Evictions Loom as Ban Expires 07/31 10:16
WASHINGTON (AP) -- A nationwide eviction moratorium is set to expire
Saturday night after President Joe Biden and Democrats in Congress worked
furiously but ultimately failed to align on a long-shot strategy to prevent
millions of Americans from being forced from their homes during a COVID-19
More than 3.6 million Americans are at risk of eviction, some in a matter of
days, as nearly $47 billion in federal housing aid to the states during the
pandemic has been slow to make it into the hands of renters and landlords owed
payments. The moratorium expires at midnight.
Tensions mounted late Friday as it became clear there was no resolution in
sight. Hours before the ban was set to expire, Biden called on local
governments to "take all possible steps" to immediately disburse the funds.
Evictions could begin as soon as Monday.
"There can be no excuse for any state or locality not accelerating funds to
landlords and tenants that have been hurt during this pandemic," Biden said in
"Every state and local government must get these funds out to ensure we
prevent every eviction we can," he said.
The stunning outcome, as the White House and Congress each expected the
other to act, exposed a rare divide between the president and his allies on
Capitol Hill -- one that could have lasting impact as the nation's renters face
Biden set off the scramble by announcing he would allow the eviction ban to
expire instead of challenging a recent Supreme Court ruling signaling this
would be the last deadline. He called on Congress on Thursday to swiftly pass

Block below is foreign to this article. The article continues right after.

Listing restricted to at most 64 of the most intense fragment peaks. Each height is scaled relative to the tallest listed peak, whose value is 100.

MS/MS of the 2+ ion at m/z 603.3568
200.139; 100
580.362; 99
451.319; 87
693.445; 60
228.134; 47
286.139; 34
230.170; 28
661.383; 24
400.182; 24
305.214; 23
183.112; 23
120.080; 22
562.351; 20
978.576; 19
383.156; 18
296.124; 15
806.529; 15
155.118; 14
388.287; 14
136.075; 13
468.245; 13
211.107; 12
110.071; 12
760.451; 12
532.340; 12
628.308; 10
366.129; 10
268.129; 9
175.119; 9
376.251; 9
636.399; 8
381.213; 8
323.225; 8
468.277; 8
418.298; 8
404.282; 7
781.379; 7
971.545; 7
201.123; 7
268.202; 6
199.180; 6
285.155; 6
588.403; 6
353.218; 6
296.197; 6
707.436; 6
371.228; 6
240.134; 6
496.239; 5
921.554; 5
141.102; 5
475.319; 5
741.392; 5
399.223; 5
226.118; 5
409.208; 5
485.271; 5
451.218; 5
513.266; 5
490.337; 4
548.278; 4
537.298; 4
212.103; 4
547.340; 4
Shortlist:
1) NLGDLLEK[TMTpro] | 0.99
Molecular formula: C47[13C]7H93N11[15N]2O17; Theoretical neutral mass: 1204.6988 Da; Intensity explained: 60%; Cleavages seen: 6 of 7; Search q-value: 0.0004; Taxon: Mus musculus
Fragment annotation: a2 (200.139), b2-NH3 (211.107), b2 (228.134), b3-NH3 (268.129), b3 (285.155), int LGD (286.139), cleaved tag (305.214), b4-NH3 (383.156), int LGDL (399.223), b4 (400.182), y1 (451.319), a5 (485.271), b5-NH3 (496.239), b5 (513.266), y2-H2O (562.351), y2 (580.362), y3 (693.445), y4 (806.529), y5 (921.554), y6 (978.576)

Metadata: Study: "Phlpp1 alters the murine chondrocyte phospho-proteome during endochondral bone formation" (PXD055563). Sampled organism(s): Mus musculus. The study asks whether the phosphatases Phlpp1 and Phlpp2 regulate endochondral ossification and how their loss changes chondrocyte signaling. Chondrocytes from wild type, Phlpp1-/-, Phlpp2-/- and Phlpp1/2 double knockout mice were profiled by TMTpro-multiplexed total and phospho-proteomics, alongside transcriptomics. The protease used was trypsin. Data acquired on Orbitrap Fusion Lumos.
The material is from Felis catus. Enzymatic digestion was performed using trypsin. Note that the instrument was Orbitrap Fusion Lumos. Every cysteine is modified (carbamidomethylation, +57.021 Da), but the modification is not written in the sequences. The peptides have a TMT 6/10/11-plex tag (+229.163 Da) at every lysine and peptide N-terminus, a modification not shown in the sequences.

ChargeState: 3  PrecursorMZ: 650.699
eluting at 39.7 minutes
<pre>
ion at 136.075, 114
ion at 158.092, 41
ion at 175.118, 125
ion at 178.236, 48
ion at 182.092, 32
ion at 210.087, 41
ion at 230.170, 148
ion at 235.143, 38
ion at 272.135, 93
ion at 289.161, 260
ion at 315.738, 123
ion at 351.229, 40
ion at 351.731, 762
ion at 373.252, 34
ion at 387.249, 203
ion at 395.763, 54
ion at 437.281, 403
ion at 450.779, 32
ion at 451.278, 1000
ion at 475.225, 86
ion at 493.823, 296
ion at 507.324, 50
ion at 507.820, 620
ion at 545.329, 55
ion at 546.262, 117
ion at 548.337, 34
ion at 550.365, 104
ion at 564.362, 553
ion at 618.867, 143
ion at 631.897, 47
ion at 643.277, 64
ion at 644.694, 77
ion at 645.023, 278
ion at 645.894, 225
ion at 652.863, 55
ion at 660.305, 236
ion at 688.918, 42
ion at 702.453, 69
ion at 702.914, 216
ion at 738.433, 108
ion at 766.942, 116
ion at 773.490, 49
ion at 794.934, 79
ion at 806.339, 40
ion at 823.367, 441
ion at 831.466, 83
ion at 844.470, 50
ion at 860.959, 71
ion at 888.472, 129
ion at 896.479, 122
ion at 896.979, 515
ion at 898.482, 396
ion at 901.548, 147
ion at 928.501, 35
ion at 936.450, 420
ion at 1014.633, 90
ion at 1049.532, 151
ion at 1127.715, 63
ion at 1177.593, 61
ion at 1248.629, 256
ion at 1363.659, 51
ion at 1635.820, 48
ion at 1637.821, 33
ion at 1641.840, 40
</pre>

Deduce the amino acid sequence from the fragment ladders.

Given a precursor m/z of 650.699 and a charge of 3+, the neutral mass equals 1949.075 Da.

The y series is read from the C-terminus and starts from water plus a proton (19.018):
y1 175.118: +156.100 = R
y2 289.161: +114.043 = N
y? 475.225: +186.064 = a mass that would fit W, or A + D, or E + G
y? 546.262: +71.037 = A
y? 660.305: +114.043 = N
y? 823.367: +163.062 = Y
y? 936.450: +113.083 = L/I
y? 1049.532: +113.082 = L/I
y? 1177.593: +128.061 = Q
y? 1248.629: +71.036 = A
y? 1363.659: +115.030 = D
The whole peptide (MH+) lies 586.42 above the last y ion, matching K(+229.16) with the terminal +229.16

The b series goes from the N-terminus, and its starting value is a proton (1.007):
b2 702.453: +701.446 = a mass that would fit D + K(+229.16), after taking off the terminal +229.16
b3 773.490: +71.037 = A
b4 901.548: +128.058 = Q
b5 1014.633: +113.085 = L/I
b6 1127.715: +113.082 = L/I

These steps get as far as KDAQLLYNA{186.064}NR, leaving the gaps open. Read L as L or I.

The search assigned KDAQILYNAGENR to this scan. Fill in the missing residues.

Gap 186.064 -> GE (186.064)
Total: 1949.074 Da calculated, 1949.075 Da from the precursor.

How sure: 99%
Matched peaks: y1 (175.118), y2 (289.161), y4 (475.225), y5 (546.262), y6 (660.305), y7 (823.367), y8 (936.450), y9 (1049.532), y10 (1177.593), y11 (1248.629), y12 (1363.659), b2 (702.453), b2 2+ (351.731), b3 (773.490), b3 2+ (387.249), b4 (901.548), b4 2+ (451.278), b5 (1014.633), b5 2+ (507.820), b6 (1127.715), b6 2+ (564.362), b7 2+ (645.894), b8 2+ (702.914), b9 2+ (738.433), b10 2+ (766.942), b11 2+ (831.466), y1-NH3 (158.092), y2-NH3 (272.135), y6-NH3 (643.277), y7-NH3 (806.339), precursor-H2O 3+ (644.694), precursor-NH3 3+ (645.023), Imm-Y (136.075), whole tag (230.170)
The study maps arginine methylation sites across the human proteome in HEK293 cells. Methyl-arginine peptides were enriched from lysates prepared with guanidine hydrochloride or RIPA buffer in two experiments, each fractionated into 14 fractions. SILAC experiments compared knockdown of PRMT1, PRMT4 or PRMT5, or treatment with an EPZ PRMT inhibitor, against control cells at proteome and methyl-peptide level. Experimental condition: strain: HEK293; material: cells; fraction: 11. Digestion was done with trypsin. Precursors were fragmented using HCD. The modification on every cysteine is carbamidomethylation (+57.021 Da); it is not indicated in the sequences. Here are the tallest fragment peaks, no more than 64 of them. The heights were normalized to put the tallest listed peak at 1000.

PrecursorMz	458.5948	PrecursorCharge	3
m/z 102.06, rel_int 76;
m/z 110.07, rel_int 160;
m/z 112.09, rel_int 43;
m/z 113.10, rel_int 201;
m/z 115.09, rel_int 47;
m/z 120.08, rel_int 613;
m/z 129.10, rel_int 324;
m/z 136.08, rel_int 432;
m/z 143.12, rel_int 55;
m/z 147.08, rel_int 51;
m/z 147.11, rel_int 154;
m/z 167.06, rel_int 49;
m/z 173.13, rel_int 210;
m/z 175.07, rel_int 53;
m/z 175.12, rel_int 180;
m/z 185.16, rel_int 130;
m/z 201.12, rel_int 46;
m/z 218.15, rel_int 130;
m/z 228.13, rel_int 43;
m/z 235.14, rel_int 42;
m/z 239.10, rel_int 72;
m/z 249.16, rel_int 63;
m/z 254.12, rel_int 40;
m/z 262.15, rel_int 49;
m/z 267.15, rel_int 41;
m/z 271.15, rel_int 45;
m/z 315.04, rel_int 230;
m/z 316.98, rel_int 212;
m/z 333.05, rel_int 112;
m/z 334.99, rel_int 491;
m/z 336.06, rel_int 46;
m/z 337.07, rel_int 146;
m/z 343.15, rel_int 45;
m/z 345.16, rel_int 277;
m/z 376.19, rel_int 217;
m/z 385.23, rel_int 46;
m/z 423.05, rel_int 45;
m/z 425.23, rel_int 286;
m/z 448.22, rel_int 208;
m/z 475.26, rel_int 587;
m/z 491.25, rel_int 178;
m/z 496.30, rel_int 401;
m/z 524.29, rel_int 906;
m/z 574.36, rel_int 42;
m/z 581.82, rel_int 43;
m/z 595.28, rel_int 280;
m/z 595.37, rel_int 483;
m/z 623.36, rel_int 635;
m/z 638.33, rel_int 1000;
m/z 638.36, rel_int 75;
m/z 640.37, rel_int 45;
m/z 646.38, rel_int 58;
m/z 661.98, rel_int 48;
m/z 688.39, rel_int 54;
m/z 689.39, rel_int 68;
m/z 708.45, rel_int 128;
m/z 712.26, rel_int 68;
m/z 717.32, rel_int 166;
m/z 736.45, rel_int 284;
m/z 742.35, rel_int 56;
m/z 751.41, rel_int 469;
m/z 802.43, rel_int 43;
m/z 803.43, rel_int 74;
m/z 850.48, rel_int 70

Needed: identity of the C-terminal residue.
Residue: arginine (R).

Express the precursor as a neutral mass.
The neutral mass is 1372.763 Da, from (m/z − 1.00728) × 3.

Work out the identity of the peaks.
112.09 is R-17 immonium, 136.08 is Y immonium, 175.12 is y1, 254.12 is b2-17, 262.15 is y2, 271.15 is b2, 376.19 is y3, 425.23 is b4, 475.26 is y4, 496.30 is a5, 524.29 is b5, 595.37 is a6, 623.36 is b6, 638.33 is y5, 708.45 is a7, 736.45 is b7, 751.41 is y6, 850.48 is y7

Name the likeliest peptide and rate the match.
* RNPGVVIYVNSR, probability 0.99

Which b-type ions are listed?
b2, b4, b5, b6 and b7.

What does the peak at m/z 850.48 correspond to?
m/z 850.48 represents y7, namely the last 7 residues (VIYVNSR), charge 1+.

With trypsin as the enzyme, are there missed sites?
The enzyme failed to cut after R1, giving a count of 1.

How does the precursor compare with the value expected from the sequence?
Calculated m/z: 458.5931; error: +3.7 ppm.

legislation to extend the date.
Racing to respond Friday, Democrats strained to rally the votes. House
Speaker Nancy Pelosi implored colleagues to pass legislation extending the
deadline, calling it a "moral imperative," to protect renters and also the
landlords who are owed compensation.
Congress must "meet the needs of the American people: both the families
unable to make rent and those to whom the rent is to be paid," she said in an
overnight letter late Thursday.
But after hours of behind-the-scenes wrangling throughout the day,
Democratic lawmakers had questions and could not muster support to extend the
ban even a few months. House Republicans objected to an attempt to simply
approve an extension by consent, without a formal vote. The Senate may try
Democratic lawmakers were livid at the prospect of evictions in the middle
of a surging pandemic.
"Housing is a primary social indicator of health, in and of itself, even
absent COVID," said Rep. Alexandria Ocasio-Cortez, D-N.Y. "A mass eviction in
the United States does represent a public health crisis unto itself."
Rep. Maxine Waters, D-Calif., the Financial Services Committee chair who
wrote the emergency bill, said House leaders should have held the vote, even if
it failed, to show Americans they were trying to solve the problem.
"Is it emergency enough that you're going to stop families from being put on
the street?" Waters testified at a hearing Friday morning urging her colleagues
to act. "What the hell is going to happen to these children?"
But Rep. Cathy McMorris Rodgers of Washington, the top Republican on another
panel handling the issue, said the Democrats' bill was rushed.
"This is not the way to legislate," she said.
The ban was initially put in place to prevent further spread of COVID-19 by
people put out on the streets and into shelters.
Congress pushed nearly $47 billion to the states earlier in the COVID-19